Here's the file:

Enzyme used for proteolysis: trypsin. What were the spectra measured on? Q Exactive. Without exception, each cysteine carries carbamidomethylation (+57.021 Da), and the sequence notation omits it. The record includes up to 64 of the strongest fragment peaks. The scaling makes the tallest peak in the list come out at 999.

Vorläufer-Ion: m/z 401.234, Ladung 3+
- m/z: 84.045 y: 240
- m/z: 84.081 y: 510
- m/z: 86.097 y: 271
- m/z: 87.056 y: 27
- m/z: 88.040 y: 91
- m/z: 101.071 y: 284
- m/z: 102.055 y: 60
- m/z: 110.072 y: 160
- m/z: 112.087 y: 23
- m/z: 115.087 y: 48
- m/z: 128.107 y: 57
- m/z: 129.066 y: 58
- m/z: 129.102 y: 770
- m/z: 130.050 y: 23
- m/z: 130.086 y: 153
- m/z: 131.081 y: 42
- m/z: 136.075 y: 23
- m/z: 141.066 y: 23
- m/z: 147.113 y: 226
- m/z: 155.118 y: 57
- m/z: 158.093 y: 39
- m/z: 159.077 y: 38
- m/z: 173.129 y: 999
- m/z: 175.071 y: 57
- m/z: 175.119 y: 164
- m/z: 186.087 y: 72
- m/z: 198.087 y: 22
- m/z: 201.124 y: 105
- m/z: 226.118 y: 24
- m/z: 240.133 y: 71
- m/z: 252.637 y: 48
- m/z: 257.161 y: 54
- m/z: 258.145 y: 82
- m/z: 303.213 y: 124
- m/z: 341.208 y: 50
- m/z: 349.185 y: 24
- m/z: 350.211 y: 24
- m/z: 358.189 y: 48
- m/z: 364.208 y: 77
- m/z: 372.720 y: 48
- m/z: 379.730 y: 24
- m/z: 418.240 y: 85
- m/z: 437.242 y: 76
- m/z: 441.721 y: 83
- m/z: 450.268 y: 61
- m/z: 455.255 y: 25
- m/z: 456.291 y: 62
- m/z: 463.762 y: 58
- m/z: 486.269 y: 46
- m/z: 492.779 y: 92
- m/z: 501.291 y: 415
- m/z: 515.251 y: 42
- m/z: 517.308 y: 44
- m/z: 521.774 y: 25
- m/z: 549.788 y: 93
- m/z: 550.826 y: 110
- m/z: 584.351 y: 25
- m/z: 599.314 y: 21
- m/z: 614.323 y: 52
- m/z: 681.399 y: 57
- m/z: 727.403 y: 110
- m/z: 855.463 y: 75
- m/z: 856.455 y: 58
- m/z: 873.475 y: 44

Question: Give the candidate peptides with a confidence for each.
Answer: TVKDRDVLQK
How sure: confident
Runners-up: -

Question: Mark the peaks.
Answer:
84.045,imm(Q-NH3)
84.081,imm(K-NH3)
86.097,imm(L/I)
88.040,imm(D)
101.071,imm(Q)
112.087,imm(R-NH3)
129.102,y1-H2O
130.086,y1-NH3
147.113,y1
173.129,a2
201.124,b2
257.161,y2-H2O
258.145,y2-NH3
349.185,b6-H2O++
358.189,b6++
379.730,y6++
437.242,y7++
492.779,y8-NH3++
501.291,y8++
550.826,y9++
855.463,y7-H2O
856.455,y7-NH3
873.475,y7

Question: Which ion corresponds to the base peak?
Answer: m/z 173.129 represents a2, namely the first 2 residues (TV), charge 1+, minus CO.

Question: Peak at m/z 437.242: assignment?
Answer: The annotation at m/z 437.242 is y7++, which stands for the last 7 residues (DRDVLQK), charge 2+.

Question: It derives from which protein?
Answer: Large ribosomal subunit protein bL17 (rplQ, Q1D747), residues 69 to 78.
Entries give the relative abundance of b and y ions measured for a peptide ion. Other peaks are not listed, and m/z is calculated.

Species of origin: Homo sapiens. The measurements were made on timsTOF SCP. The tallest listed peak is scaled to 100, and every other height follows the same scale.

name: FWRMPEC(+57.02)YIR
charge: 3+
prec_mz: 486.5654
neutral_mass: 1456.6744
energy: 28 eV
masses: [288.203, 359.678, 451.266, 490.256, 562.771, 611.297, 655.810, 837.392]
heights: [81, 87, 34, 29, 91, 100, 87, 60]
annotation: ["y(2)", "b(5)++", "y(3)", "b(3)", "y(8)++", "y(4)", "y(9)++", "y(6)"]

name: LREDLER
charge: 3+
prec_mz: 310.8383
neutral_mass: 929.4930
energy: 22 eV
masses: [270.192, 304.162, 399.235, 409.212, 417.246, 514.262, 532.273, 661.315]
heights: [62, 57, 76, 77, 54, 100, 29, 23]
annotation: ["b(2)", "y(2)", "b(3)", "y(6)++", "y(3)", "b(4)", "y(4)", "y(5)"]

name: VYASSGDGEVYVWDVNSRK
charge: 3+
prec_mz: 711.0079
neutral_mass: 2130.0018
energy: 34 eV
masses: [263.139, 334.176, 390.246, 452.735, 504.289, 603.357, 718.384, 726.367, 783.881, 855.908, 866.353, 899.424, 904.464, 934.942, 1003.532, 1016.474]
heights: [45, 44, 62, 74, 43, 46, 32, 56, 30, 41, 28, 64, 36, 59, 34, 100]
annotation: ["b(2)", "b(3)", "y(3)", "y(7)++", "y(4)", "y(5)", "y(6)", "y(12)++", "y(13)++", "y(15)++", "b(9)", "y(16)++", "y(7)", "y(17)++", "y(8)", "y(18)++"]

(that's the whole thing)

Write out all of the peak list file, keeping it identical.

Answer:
Enzyme used for proteolysis: trypsin. What were the spectra measured on? Q Exactive. Without exception, each cysteine carries carbamidomethylation (+57.021 Da), and the sequence notation omits it. The record includes up to 64 of the strongest fragment peaks. The scaling makes the tallest peak in the list come out at 999.

Vorläufer-Ion: m/z 401.234, Ladung 3+
- m/z: 84.045 y: 240
- m/z: 84.081 y: 510
- m/z: 86.097 y: 271
- m/z: 87.056 y: 27
- m/z: 88.040 y: 91
- m/z: 101.071 y: 284
- m/z: 102.055 y: 60
- m/z: 110.072 y: 160
- m/z: 112.087 y: 23
- m/z: 115.087 y: 48
- m/z: 128.107 y: 57
- m/z: 129.066 y: 58
- m/z: 129.102 y: 770
- m/z: 130.050 y: 23
- m/z: 130.086 y: 153
- m/z: 131.081 y: 42
- m/z: 136.075 y: 23
- m/z: 141.066 y: 23
- m/z: 147.113 y: 226
- m/z: 155.118 y: 57
- m/z: 158.093 y: 39
- m/z: 159.077 y: 38
- m/z: 173.129 y: 999
- m/z: 175.071 y: 57
- m/z: 175.119 y: 164
- m/z: 186.087 y: 72
- m/z: 198.087 y: 22
- m/z: 201.124 y: 105
- m/z: 226.118 y: 24
- m/z: 240.133 y: 71
- m/z: 252.637 y: 48
- m/z: 257.161 y: 54
- m/z: 258.145 y: 82
- m/z: 303.213 y: 124
- m/z: 341.208 y: 50
- m/z: 349.185 y: 24
- m/z: 350.211 y: 24
- m/z: 358.189 y: 48
- m/z: 364.208 y: 77
- m/z: 372.720 y: 48
- m/z: 379.730 y: 24
- m/z: 418.240 y: 85
- m/z: 437.242 y: 76
- m/z: 441.721 y: 83
- m/z: 450.268 y: 61
- m/z: 455.255 y: 25
- m/z: 456.291 y: 62
- m/z: 463.762 y: 58
- m/z: 486.269 y: 46
- m/z: 492.779 y: 92
- m/z: 501.291 y: 415
- m/z: 515.251 y: 42
- m/z: 517.308 y: 44
- m/z: 521.774 y: 25
- m/z: 549.788 y: 93
- m/z: 550.826 y: 110
- m/z: 584.351 y: 25
- m/z: 599.314 y: 21
- m/z: 614.323 y: 52
- m/z: 681.399 y: 57
- m/z: 727.403 y: 110
- m/z: 855.463 y: 75
- m/z: 856.455 y: 58
- m/z: 873.475 y: 44

Question: Give the candidate peptides with a confidence for each.
Answer: TVKDRDVLQK
How sure: confident
Runners-up: -

Question: Mark the peaks.
Answer:
84.045,imm(Q-NH3)
84.081,imm(K-NH3)
86.097,imm(L/I)
88.040,imm(D)
101.071,imm(Q)
112.087,imm(R-NH3)
129.102,y1-H2O
130.086,y1-NH3
147.113,y1
173.129,a2
201.124,b2
257.161,y2-H2O
258.145,y2-NH3
349.185,b6-H2O++
358.189,b6++
379.730,y6++
437.242,y7++
492.779,y8-NH3++
501.291,y8++
550.826,y9++
855.463,y7-H2O
856.455,y7-NH3
873.475,y7

Question: Which ion corresponds to the base peak?
Answer: m/z 173.129 represents a2, namely the first 2 residues (TV), charge 1+, minus CO.

Question: Peak at m/z 437.242: assignment?
Answer: The annotation at m/z 437.242 is y7++, which stands for the last 7 residues (DRDVLQK), charge 2+.

Question: It derives from which protein?
Answer: Large ribosomal subunit protein bL17 (rplQ, Q1D747), residues 69 to 78.
Entries give the relative abundance of b and y ions measured for a peptide ion. Other peaks are not listed, and m/z is calculated.

Species of origin: Homo sapiens. The measurements were made on timsTOF SCP. The tallest listed peak is scaled to 100, and every other height follows the same scale.

name: FWRMPEC(+57.02)YIR
charge: 3+
prec_mz: 486.5654
neutral_mass: 1456.6744
energy: 28 eV
masses: [288.203, 359.678, 451.266, 490.256, 562.771, 611.297, 655.810, 837.392]
heights: [81, 87, 34, 29, 91, 100, 87, 60]
annotation: ["y(2)", "b(5)++", "y(3)", "b(3)", "y(8)++", "y(4)", "y(9)++", "y(6)"]

name: LREDLER
charge: 3+
prec_mz: 310.8383
neutral_mass: 929.4930
energy: 22 eV
masses: [270.192, 304.162, 399.235, 409.212, 417.246, 514.262, 532.273, 661.315]
heights: [62, 57, 76, 77, 54, 100, 29, 23]
annotation: ["b(2)", "y(2)", "b(3)", "y(6)++", "y(3)", "b(4)", "y(4)", "y(5)"]

name: VYASSGDGEVYVWDVNSRK
charge: 3+
prec_mz: 711.0079
neutral_mass: 2130.0018
energy: 34 eV
masses: [263.139, 334.176, 390.246, 452.735, 504.289, 603.357, 718.384, 726.367, 783.881, 855.908, 866.353, 899.424, 904.464, 934.942, 1003.532, 1016.474]
heights: [45, 44, 62, 74, 43, 46, 32, 56, 30, 41, 28, 64, 36, 59, 34, 100]
annotation: ["b(2)", "b(3)", "y(3)", "y(7)++", "y(4)", "y(5)", "y(6)", "y(12)++", "y(13)++", "y(15)++", "b(9)", "y(16)++", "y(7)", "y(17)++", "y(8)", "y(18)++"]